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Indonesia is to revisit another violent chapter of the Soeharto regime with an investigation into a campaign of extra-judicial killings by the Indonesian military between 1983 and 1985. As many as 8,000 people may have been killed during the operation, which President Soeharto sanctioned as necessary to purge the nation of criminal elements.

Presenter: Katie Hamann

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Since the economic crisis started in 1997, an increasing number of people in Indonesia are thrown into the harsh reality of joblessness. The younger generation is most severely affected by the lack of employment or pertinent possibilities of income generation, and identity creation. More than 40 million people are without a reliable income from employment in Indonesia today, most of them young and male, having nothing to sell but their own muscles. Rates of criminality have increased, not least as a consequence of weakened state and police power since the fall of Soeharto’s authoritarian regime in 1998.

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One of the most remarkable episodes in the history of the New Order was the wave of state-sponsored executions of suspected criminals which took place between 1983 and 1985. In this two year period, over five thousand people, none of whom had been tried, lost their lives at the hands of highly-trained hit squads known popularly as Petrus, an acronym of penembak misterius or ‘mysterious gunmen’.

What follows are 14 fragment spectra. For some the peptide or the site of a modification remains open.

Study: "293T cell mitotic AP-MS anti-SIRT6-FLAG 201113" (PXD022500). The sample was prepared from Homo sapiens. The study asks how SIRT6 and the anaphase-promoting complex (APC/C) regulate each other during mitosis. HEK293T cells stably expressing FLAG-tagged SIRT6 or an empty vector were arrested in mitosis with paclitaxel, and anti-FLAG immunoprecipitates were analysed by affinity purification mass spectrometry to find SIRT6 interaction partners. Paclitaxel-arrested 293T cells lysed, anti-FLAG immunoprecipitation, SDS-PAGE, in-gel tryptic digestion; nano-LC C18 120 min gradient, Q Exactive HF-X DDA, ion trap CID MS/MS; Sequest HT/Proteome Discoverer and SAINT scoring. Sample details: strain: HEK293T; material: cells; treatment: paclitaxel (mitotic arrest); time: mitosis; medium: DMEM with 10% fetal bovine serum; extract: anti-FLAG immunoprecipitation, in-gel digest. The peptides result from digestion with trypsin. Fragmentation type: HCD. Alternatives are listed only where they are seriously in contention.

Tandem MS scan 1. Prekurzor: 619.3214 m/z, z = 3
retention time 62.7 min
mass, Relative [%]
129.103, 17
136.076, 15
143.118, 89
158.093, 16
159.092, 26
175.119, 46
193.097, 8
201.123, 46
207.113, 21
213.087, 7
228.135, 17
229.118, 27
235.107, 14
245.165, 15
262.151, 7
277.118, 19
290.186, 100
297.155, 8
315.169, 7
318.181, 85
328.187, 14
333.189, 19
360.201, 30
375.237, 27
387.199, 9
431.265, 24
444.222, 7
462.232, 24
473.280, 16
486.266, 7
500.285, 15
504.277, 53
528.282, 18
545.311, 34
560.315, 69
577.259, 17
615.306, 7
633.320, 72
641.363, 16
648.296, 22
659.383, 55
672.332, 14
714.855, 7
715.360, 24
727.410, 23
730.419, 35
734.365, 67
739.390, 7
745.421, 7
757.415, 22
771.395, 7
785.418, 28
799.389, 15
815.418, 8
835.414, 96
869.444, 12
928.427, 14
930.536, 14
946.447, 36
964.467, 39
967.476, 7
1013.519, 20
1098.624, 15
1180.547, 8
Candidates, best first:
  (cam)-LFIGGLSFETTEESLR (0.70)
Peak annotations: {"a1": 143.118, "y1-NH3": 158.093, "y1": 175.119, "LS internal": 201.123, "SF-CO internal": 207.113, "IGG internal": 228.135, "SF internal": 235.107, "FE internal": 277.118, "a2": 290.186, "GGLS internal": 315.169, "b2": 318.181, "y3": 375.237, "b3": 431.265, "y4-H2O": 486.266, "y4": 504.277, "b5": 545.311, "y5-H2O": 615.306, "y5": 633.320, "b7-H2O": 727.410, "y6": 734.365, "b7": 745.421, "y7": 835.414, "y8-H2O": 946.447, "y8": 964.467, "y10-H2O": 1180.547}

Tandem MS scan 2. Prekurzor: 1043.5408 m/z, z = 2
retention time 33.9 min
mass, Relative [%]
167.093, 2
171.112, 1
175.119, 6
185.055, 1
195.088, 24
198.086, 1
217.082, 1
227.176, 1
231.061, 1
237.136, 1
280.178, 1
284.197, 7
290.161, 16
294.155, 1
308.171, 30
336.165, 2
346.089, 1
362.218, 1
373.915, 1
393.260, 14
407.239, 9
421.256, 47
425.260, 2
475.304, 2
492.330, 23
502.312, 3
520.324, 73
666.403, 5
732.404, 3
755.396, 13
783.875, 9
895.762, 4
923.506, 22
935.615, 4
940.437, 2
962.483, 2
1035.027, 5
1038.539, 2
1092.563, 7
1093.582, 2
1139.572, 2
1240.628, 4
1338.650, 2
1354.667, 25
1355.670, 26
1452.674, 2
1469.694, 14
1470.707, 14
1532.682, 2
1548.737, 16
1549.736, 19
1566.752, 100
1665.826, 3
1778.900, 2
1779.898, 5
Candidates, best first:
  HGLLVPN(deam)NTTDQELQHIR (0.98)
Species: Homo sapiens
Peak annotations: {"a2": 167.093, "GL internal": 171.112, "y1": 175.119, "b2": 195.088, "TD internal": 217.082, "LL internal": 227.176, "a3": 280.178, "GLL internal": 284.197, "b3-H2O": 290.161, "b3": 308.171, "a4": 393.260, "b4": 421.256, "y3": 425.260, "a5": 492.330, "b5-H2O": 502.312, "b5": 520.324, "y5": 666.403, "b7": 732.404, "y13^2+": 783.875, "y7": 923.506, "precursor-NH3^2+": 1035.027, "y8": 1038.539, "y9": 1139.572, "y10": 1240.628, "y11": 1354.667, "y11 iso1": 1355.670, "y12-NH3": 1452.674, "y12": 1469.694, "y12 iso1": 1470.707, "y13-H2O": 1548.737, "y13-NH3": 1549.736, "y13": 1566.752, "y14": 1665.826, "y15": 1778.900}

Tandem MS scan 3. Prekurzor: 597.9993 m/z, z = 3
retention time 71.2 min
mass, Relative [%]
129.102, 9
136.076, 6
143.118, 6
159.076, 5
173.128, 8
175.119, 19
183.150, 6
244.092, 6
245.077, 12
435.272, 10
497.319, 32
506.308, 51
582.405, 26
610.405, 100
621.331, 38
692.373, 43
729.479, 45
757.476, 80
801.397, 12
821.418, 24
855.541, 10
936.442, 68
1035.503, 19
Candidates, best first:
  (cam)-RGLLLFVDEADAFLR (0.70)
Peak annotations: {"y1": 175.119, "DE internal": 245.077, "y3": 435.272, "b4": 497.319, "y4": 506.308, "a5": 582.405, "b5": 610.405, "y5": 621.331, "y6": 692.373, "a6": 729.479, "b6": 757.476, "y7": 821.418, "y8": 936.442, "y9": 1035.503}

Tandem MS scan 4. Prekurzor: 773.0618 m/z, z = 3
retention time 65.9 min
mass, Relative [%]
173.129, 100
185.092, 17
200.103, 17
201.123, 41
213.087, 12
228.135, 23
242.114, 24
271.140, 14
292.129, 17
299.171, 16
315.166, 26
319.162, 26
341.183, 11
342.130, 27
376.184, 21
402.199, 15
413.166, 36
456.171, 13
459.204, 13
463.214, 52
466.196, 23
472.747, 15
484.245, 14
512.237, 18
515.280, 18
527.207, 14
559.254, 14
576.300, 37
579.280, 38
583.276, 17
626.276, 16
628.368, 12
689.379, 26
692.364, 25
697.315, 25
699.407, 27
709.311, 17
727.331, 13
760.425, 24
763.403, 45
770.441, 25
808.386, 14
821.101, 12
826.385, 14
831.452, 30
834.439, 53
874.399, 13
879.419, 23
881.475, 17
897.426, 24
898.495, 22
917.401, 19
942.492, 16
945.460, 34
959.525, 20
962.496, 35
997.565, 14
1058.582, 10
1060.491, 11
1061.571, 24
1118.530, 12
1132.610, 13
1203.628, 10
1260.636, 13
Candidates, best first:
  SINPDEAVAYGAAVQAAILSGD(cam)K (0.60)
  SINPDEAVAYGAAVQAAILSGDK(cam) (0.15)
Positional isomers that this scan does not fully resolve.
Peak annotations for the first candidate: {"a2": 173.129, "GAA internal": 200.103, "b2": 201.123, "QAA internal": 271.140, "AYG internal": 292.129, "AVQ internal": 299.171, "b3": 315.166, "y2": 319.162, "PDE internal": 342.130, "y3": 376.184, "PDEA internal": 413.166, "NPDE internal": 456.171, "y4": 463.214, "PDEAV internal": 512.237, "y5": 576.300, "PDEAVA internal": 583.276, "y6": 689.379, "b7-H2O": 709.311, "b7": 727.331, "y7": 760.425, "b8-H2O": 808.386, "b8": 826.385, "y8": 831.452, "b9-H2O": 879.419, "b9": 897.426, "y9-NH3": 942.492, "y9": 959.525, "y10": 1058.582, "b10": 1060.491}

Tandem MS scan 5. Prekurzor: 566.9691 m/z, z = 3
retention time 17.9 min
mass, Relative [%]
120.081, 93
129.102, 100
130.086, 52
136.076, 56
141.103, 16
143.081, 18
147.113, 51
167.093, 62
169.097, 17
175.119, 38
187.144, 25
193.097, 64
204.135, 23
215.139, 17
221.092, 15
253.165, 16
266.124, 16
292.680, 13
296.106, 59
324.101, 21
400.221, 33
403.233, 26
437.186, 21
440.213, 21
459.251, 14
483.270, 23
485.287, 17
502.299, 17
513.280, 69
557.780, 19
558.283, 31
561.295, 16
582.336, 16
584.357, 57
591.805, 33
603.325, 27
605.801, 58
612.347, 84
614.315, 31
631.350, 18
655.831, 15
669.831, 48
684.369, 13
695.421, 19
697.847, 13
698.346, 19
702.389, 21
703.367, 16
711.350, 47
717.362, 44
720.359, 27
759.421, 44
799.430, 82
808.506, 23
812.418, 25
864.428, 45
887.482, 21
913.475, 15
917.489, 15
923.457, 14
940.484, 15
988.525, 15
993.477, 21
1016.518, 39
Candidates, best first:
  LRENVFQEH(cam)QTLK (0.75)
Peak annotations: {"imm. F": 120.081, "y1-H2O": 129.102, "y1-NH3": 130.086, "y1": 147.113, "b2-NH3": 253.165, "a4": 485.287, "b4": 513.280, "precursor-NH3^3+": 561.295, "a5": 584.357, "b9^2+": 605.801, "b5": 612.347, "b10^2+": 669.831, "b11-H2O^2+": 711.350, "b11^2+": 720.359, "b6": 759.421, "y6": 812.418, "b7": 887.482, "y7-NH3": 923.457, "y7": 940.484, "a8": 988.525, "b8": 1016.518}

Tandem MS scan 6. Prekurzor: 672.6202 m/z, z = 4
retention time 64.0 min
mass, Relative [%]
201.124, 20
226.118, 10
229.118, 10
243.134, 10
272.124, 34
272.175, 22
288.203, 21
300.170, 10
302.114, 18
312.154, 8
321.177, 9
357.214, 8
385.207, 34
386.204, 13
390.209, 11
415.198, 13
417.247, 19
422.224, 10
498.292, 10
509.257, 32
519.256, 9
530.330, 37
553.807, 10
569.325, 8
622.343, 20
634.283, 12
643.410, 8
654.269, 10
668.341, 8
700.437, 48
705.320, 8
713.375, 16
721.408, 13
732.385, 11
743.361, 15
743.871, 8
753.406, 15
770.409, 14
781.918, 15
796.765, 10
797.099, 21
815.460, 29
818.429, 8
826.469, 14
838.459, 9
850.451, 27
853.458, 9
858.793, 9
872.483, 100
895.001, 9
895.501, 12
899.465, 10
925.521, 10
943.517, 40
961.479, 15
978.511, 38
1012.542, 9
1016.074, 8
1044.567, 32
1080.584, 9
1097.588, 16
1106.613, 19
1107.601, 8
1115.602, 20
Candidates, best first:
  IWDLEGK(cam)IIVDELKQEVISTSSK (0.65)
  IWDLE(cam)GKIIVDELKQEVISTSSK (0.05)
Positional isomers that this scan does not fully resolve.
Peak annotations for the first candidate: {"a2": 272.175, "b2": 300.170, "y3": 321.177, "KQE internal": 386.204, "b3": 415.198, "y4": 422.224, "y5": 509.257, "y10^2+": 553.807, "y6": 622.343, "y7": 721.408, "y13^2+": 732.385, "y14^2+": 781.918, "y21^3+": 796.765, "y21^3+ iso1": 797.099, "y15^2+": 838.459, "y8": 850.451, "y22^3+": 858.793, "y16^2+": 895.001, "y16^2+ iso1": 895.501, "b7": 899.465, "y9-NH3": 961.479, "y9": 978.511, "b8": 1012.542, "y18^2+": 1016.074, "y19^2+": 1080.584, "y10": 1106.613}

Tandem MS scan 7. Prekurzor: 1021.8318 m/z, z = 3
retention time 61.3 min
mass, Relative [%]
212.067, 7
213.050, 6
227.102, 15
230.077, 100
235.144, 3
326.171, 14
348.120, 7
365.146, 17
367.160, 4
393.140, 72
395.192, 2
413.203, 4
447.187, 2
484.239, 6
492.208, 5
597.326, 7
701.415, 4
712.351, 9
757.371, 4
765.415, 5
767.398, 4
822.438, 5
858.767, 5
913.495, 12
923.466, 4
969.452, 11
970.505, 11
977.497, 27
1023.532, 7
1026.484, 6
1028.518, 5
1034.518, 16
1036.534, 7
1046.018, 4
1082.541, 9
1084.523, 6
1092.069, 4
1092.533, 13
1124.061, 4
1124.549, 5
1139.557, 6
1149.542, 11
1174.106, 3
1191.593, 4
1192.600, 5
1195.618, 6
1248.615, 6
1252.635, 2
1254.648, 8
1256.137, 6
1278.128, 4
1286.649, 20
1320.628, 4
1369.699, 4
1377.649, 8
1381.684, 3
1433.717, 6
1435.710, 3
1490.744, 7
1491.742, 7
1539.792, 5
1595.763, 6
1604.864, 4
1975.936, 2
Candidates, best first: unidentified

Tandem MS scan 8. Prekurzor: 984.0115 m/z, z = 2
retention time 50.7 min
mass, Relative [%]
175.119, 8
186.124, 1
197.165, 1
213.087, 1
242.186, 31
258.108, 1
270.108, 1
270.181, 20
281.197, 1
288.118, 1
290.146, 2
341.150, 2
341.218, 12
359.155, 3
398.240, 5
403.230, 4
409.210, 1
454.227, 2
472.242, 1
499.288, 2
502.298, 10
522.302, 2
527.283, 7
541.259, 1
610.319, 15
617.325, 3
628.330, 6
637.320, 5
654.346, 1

Much has been written about the repression of political dissidents in Indonesia and the military operations against armed opponents of the Indonesian state in such places as Irian Jaya and East Timor. What was unusual about the Petrus campaign is that violence was used not to silence criticism or to defend the Indonesian state from perceived threats to its integrity, but as an instrument of social policy. It was a carefully planned and orchestrated military- intelligence operation intended, in the words of President Suharto, as “shock therapy” to curb radically the incidence of violent crime.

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The authoritarian regime and its leader are gone and the structures that main tained his power are weakened, but in post-New Order Indonesia violent conflict has become more frequent and more varied. It is no longer sufficient to explain the violence in the terms used by the regime and others during its rule. Scholars, human rights workers, and victims increasingly recognize the plurality of truths about violent conflict (Stoler 2002). State truths, reality’, and the ‘factual’ and ‘moral’ truths told by human rights organizations are all in tension (Sai Siew Min forthcoming; Ignatieff 1996). The continuing and escalating violence after the end of the New Order indicates that the ‘roots’ of the violence also lie outside the New Order (Schulte Nordholt 2002). During the New Order, explanations could be located within an authoritarian system that sponsored violence as a problem-solving method. Today, links between the actors involved in the conflicts in Ambon, West Kalimantan, and even Aceh, and the state elite in Jakarta cannot be made so easily.